Voting is also not top of mind for people facing eviction, temporarily staying with friends or family, or homeless.
“I’ve been out of the loop on the issues and all that,” said William Johnson, 59, as he stood in line recently for a box of vegetables and milk outside The Healing Center at Broad and Venango streets in North Philadelphia. He has a history of drug addiction, he said, and hasn’t voted in years.
“I move a lot, too, so that sort of knocks it out,” Johnson said. “I just forget all about it.”
But when volunteers set up a voter registration table by the food distribution site last month, he signed up. He said he plans to vote — in person, because he doesn’t trust the mail.
Even for those determined to vote, housing instability complicates the process. Although Philadelphia currently has a moratorium on evictions, more than 57% of renters ages 25 and up in the Philadelphia metropolitan area said in September that they were very or somewhat likely to lose their home to eviction in the next two months, according to a Census Bureau survey. Voting by mail is an unhelpful option for such voters: It doesn’t make much sense to request a ballot if you don’t know where you’ll be living when it’s sent to you, and if you do move, the U.S. Postal Service may not forward ballots to new addresses.
Since the 2016 presidential election, Lateefah Knight, 33, has lived at a Philadelphia shelter, in transitional housing, in an apartment, in a rooming house and with family and friends.
Knight, a caregiver for the elderly and people with disabilities, made sure to vote in 2016. But she was with a friend that day and went to her friend’s polling place, so she had to cast a provisional ballot.
In 2018, she was relieved to find what she thought could be a more permanent home for herself and her now 4-year-old daughter. Initially, it seemed affordable. Not long after she moved into the three-bedroom apartment, the owner boosted the monthly rent to more than double her income, she said. She was evicted soon after.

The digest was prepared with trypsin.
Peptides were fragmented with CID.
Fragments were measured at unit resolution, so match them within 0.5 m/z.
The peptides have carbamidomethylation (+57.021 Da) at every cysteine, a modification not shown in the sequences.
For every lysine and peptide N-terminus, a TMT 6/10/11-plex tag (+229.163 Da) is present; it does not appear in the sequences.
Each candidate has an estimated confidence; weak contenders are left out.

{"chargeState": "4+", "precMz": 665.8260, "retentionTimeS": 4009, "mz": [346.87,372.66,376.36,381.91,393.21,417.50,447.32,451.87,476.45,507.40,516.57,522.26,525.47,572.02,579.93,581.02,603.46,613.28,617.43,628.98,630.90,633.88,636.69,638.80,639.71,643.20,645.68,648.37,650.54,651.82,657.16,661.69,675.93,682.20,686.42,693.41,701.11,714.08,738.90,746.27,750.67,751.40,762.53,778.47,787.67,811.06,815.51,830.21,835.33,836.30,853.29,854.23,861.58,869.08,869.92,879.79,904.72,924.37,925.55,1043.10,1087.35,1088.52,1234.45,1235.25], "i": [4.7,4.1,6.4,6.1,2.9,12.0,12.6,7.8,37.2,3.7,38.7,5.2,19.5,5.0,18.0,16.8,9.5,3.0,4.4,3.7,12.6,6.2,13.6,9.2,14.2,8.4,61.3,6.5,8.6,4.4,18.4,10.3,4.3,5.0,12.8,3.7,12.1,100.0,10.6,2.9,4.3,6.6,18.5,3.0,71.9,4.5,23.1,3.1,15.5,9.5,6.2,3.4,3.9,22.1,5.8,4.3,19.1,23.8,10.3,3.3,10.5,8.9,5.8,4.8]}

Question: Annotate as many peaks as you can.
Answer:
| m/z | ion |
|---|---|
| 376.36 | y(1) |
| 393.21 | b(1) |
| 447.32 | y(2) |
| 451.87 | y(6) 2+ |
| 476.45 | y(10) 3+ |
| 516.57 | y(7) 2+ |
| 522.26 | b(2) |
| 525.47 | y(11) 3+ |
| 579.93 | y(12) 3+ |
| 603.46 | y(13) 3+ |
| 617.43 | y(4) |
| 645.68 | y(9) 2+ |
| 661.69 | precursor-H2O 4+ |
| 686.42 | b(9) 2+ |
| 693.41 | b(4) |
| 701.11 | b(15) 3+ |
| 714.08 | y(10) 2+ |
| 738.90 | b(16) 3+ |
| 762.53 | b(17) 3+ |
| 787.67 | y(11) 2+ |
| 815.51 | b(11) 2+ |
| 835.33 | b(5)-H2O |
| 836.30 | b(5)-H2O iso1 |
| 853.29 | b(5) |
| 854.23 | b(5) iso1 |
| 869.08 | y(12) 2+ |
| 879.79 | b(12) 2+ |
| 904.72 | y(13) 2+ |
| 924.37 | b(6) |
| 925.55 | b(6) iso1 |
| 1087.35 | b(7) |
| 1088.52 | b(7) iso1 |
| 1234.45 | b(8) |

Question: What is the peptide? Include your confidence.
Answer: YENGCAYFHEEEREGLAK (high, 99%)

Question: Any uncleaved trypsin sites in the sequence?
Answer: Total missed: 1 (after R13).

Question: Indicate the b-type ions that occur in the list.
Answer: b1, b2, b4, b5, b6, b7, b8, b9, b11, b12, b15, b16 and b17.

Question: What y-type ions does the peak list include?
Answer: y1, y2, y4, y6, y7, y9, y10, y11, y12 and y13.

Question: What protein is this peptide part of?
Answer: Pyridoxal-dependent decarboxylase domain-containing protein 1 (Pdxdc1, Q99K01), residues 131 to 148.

So now Knight doesn’t have a stable home. She stays at a West Philadelphia rooming house with her daughter’s father or with family members or friends. She’s spent at least a month’s rent in application fees for housing, she said, but no one will rent to her because of her prior eviction.
“I’m floating right now,” she said. “I’m just everywhere.”
Her daughter is autistic and needs extra care. “I’m trying to move, trying to work,” she said. “It’s exhausting.”
Knight hasn’t tried to vote by mail out of fear something would go wrong with her ballot. “Something is going to happen,” she said. “I want to make sure my vote gets in and it’s definite.”
Knight said she’s committed to carving out time to make it to the polls. She’s not sure where her polling place is, but she plans to go with a client who lives nearby so they can vote together.
“Election Day, I don’t care how I have to get there, I’m going to get there. By any means necessary,” Knight said.
“Not Consciously Forgotten”
It was a lack of money that drew both sides together to reform voting in Pennsylvania. But the issue wasn’t poverty in Philadelphia — it was new voting machines that strained county budgets.
In 2018, Wolf ordered that every voting machine in the state be replaced with more secure systems with paper trails that could be manually audited or recounted, a massive financial burden that counties struggled to bear.
After earlier negotiations for state funding collapsed, Wolf and GOP leaders who control the state legislature moved the talks behind closed doors in the summer of 2019.
Wolf needed money for counties to buy and implement voting machines. Republicans wanted to end straight-party voting, which allowed voters to choose every candidate on a party’s ticket at once. Wolf also wanted to ease what were then some of the country’s tightest restrictions on absentee ballots. At a time before Trump’s baseless allegations of fraud politicized mail-in voting, that was also acceptable to Republicans.
Lawmakers moved quickly once a deal was struck. Almost exactly a year ago, on Oct. 22, 2019, they added the mail-in voting expansion to an existing piece of legislation, which passed with bipartisan support. Wolf signed it into law nine days later.